What will I be expected to read on this module?

All modules at Northumbria include a range of reading materials that students are expected to engage with. The reading list for this module can be found at: http://readinglists.northumbria.ac.uk
(Reading List service online guide for academic staff this containing contact details for the Reading List team – http://library.northumbria.ac.uk/readinglists)

What will I be expected to achieve?

Knowledge & Understanding:
1. Display an advanced understanding of research on the history of political activism, covering developments both before and after the Second World War.
2. Demonstrate your ability to look beyond individual countries by organising your enquiry along international, transnational or comparative lines.
3. Display in-depth knowledge of transnational movements, their transformations and the challenges that they faced.

Intellectual / Professional skills & abilities:
4. Display mastery of various transferable skills (e.g. synthesis of current scholarship, analysis and interpretation of evidence, the communication of your findings, research, citation).

Personal Values Attributes (Global / Cultural awareness, Ethics, Curiosity) (PVA):
5. Demonstrate an awareness of the nature of (and challenges for) political activism, including its role in different national/cultural contexts.

How will I be assessed?

You will write two essays of 3,000 words each. The essay questions are set by the tutor. One of them will cover the period up to 1945, while the second one deals with events since the Second World War (MLOs1, 4, 5). Both assignments require you to look beyond individual countries (MLO 2).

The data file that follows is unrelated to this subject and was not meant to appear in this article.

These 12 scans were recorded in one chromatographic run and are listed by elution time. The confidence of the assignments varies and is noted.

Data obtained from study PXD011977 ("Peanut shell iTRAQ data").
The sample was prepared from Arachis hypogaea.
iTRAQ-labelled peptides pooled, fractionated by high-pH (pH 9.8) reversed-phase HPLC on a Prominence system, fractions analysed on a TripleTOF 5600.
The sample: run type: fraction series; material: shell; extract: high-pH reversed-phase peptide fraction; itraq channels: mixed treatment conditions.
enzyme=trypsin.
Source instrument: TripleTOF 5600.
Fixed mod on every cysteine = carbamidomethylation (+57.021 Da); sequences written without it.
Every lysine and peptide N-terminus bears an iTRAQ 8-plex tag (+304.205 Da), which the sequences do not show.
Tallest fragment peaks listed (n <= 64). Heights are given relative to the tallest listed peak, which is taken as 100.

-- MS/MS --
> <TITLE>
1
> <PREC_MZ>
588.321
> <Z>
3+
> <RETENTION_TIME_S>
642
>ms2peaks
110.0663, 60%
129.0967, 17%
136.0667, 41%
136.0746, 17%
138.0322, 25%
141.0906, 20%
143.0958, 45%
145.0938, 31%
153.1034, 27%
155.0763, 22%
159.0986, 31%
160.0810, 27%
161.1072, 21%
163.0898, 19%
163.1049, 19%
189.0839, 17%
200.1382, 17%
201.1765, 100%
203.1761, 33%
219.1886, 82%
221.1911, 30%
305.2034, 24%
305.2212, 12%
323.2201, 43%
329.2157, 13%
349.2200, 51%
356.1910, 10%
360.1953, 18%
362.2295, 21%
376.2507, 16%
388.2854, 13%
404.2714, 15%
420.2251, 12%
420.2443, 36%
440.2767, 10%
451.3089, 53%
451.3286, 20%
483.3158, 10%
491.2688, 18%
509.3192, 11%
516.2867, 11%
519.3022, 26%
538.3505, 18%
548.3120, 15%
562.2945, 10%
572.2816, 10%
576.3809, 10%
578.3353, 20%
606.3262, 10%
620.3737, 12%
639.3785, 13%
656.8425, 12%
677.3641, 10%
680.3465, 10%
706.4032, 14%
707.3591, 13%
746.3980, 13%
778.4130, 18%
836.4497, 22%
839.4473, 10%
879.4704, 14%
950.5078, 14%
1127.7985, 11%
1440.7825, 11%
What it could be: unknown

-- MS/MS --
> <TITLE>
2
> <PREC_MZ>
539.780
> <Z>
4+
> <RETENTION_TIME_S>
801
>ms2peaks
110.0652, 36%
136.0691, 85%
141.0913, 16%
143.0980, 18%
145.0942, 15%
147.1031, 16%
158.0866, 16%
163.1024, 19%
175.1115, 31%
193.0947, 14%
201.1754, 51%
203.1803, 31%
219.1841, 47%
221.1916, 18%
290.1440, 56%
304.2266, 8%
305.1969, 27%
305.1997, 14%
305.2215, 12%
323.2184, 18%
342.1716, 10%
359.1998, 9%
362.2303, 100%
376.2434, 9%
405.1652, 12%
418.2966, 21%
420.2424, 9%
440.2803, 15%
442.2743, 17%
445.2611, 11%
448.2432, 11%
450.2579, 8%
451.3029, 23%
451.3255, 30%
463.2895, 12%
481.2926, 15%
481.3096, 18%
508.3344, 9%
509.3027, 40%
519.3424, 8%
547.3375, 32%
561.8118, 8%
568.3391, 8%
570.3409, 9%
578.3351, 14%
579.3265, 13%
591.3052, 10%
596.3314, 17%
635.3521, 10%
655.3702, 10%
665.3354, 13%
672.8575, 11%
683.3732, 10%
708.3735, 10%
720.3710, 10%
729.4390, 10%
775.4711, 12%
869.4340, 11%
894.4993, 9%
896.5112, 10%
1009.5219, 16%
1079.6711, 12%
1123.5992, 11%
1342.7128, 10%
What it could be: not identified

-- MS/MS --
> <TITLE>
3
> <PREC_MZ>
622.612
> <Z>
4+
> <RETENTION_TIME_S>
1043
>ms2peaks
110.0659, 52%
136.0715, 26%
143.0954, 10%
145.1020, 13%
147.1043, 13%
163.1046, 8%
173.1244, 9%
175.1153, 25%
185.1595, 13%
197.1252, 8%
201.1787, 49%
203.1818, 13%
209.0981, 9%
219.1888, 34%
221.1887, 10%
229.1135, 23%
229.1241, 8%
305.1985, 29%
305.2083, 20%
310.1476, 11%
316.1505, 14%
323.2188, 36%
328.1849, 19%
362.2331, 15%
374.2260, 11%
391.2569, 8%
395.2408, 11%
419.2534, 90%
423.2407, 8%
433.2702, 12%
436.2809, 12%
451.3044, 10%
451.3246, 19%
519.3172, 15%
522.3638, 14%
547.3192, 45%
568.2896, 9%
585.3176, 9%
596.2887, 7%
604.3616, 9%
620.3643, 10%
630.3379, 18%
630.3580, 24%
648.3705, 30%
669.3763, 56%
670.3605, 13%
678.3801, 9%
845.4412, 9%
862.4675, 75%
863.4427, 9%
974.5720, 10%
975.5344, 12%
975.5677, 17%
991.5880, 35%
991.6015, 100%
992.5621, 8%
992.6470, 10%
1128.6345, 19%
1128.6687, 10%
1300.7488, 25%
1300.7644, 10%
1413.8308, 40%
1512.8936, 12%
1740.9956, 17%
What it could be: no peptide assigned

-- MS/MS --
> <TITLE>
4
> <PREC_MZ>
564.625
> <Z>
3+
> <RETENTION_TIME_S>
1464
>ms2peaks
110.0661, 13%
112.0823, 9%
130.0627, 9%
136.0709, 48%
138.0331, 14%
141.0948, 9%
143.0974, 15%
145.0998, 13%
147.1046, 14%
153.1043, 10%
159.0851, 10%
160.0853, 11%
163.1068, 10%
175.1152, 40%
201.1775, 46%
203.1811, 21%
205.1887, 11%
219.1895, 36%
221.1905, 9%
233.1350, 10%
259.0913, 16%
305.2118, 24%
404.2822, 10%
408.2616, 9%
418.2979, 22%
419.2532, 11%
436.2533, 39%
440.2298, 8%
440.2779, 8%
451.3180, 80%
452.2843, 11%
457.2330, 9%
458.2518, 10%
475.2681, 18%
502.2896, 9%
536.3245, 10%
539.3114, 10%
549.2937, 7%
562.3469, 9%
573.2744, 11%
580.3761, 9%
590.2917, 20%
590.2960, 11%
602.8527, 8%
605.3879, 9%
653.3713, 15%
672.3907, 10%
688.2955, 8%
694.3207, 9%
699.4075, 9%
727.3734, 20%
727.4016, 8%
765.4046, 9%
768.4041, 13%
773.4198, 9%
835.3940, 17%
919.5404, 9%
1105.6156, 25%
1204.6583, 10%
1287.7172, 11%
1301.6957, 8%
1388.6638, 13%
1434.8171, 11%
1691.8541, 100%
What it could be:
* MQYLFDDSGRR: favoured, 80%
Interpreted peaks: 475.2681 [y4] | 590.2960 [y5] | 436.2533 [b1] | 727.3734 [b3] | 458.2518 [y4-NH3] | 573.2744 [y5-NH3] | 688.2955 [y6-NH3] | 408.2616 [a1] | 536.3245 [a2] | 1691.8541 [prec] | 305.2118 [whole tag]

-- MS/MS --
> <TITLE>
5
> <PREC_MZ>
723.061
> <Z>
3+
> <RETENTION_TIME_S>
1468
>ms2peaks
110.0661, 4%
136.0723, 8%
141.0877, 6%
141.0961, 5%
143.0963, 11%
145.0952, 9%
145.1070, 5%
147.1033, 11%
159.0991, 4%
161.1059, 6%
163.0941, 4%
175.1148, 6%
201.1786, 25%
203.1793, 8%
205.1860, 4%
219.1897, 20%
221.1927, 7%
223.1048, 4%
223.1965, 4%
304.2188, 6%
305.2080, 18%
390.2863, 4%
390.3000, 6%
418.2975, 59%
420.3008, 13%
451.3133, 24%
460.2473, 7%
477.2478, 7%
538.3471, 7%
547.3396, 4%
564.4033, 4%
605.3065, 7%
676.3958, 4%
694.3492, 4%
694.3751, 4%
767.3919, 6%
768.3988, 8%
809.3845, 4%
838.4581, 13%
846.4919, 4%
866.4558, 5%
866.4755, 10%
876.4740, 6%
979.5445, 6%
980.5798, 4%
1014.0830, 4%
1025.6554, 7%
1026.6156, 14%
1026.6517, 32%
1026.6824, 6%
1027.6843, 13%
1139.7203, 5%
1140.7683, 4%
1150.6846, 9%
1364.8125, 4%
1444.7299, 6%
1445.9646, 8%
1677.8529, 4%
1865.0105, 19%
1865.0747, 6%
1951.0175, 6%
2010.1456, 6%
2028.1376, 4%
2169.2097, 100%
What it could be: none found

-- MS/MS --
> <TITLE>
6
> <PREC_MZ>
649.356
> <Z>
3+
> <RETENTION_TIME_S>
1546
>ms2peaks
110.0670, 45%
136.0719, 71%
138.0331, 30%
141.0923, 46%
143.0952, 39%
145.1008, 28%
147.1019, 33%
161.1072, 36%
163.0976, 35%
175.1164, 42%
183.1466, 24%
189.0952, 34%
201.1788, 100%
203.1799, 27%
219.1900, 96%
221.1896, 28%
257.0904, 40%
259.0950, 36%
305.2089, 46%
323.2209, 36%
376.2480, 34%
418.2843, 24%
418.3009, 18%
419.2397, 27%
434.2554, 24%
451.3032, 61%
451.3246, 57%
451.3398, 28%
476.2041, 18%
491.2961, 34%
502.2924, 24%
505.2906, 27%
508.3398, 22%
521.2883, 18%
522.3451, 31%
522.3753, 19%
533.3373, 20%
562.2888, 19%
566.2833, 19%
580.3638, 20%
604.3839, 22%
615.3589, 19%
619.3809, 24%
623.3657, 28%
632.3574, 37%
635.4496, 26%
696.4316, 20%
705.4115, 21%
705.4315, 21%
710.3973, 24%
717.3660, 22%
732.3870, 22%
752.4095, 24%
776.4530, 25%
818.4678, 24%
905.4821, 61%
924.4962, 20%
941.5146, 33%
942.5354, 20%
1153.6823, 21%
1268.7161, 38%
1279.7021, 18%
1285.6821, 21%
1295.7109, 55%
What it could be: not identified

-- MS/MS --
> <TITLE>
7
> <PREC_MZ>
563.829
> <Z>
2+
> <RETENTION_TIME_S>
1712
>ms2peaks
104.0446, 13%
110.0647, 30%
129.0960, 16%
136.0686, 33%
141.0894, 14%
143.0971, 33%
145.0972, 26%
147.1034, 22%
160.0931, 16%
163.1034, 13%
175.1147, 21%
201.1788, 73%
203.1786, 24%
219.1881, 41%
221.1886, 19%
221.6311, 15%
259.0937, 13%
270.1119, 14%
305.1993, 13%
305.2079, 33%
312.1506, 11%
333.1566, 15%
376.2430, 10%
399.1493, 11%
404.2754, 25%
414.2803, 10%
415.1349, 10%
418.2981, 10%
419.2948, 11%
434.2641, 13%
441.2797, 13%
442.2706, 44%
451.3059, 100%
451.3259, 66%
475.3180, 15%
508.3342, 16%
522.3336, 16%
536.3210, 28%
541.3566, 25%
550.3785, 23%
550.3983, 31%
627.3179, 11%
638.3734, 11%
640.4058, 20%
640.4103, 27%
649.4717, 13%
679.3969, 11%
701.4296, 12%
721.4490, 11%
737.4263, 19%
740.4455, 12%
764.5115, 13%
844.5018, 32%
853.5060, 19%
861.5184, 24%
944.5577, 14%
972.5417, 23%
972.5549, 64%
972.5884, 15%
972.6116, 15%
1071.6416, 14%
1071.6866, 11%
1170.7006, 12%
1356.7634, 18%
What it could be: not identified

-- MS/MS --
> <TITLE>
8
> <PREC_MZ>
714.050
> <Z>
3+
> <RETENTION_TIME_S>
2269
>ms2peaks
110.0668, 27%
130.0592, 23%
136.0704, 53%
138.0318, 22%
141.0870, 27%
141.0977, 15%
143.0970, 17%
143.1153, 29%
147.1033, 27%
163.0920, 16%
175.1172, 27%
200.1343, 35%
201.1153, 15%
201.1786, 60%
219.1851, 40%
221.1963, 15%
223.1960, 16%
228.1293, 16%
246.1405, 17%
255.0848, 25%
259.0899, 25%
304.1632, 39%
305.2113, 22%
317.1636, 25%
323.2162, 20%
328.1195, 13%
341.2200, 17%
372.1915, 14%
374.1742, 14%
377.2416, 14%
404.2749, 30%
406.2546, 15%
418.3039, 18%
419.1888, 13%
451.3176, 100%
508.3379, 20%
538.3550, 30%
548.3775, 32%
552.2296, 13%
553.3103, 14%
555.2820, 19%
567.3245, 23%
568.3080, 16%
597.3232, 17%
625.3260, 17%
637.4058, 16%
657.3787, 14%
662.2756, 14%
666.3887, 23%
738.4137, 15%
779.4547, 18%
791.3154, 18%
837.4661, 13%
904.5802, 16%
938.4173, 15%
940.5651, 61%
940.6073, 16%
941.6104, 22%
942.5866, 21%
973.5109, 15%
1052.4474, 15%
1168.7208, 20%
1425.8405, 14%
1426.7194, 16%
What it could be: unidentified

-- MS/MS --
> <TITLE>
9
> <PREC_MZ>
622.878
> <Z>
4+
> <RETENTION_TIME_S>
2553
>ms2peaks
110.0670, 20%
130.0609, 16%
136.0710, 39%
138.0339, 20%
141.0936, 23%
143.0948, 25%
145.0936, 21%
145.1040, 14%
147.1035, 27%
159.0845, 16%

Assignment 2 breaks down into two sections – a discussion of a broader question and a section in which you will share your findings on one particular movement that you researched (MLO 3).

You will have the opportunity to present your work in the seminars and will receive formative feedback from your lecturer in classroom discussions, debates, and tutorial sessions. Formative assessment through your lecturer will be written and verbal, and you will also receive feedback through engagement with your peers. Feedback on your first summative assessment will allow you to improve on later ones.

Pre-requisite(s)

N/A

Co-requisite(s)

N/A

Module abstract

Please find details of this module in the other sections provided.

Course info

UCAS Code LV21

Credits 20

Level of Study Undergraduate

Mode of Study 3 years full-time or 4 years with a placement (sandwich)/study abroad

Department Humanities

Location City Campus, Northumbria University

City Newcastle

Start September 2020 or September 2021

Fee Information

Module Information